Sunday, May 31, 2015

In Defense of Fast Food

A good long piece here defending "Culinary Modernism" (fast food etc.) against the snobbery of the food movement. "Rachel Laudan is a historian and philosopher of science and technology. She is the author of Cuisine and Empire: Cooking in World History. The following essay originally appeared in Gastronomica."

USDA "Receipt for Service" Initiative I

USDA's Office of Advocacy and Outreach published an FR notice of a June meeting on USDA's "Receipt for Service" initiative.

What is the initiative?  Damned if anyone could tell from the notice.  There's no description of what it is, beyond a reference to a paragraph in the 2008 farm bill, and an amendment in the 2014 farm bill.  No links, no nothing.

But I've belatedly discovered that one can highlight a phrase, right click, and get an option to use Google to search for the phrase.  So what did I discover?

Three years after the 2008 farm bill, in 2011, OCIO published a department reg requiring the field agencies to issue AD-2088 when requested.  In January 2012 FSA issued a notice on it, NRCS issued the equivalent, RD apparently didn't issue anything, at least unlike the first two they don't show up on the first page of Google results.  The AD-2088 basically provides blanks for a narrative description of what service the farmer requested, and what happened to the request.  Importantly, the 2008 provision only required the AD-2088 be issued if the farmer requested it. Also important--the Department reg didn't require any reports.  I suspect, without researching it, that reports were never required.

 Exploring further, it seems Congress, in their wisdom, in 2014 amended the 2008 provision to require issuing a receipt in all cases.  As a result, NRCS, FSA, and RD got together and did an on-line app, one which requires a 27-page manual: "Web Receipt for Service (webRFS) User’s Guide".  FSA issued a notice, CM-753, which includes a memo signed by the Food and Agriculture council, to the state directors plus the Q&A's for FSA. [Note to self: how'd I miss it last fall?]

Apparently webRFS is the front-end to a database, which is searchable, and presumably will support statistical reports.

Now, back to the meeting:  the material on the webRFS says that it's "Phase I" and that there will be an evaluation of the webRFS and the need for any additional action.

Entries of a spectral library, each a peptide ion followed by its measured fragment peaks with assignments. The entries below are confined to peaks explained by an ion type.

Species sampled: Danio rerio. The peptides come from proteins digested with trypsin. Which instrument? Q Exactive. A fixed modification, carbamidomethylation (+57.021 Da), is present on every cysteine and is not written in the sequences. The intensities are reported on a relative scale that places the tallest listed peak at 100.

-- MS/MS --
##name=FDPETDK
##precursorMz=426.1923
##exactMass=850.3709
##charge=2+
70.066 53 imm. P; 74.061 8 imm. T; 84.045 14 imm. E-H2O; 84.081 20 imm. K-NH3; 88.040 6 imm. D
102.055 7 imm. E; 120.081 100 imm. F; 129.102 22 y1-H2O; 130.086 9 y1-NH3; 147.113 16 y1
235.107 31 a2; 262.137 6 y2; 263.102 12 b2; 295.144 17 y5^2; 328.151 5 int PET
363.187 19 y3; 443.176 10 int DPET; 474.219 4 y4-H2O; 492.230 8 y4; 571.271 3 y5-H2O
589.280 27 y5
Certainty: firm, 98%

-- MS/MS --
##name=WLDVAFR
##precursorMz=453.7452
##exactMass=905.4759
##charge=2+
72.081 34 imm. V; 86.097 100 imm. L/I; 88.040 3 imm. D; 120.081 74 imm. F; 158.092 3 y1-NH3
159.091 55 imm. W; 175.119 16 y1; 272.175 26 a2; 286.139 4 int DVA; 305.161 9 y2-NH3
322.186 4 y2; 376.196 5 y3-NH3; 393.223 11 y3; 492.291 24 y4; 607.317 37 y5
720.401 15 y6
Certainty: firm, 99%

Friday, May 29, 2015

NRCS e-Site

From NRCS, part of their new site for farmers.
Client Gateway and conservation technical assistance
Request technical assistance or advice for your conservation needs. Access technical information, such as the Web Soil Survey, the National Plants Database, and the National Conservation Practice Standards and Specifications to learn more about soils, plants, and conservation practices. 
Client Gateway and financial assistance
Apply for conservation program financial assistance. Manage your applications, contracts, conservation plans and the associated documents through Conservation Client Gateway. Report practice completion and installation, and request information and modifications to your conservation plans and contracts.
Client Gateway and NRCS documents
View, sign, and submit documents related to your conservation request. View and track the status of your requests for technical and financial assistance. View aerial maps of your property where you have requested technical or financial assistance. 
Track Your Payments
View and track the status of your financial assistance conservation program payments for completed conservation practices in your existing contracts.   

I'm pleased to see the SCIMS and USDA login--one small step on the path to having a universal government login process. But I do wonder about the back end. Are the conservation plans and practices going to be layers in a USDA GIS.  Will the "aerial maps" of your property be displayed from such a GIS?

Thursday, May 28, 2015

Be a Social Analyst

The Times has a post which is different.  We're used to taking a survey and having our results compared to the average of previous survey takers, but in this case you're asked to draw a graph.

Specifically, you're asked to plot the relationship between family income and probability of going to college.  They give a midpoint, and when you're finished compare your line to those of the previous takers and discuss the reasons for the result.  Like many people I drew an S curve, but it turns out the true graph is a straight line.  A straight line relationship is also true for some other social factors.

"Intriguingly, the relationship between parental-income rank and teen pregnancy is also quite linear, and some of the same forces are probably involved. So is the relationship between parental-income rank and a child’s future income rank.
Not every relevant relationship is linear, however. The chances that a student enrolls in the highest-quality colleges, as measured by their students’ future earnings, are a bit more complicated. These chances accelerate as incomes grow.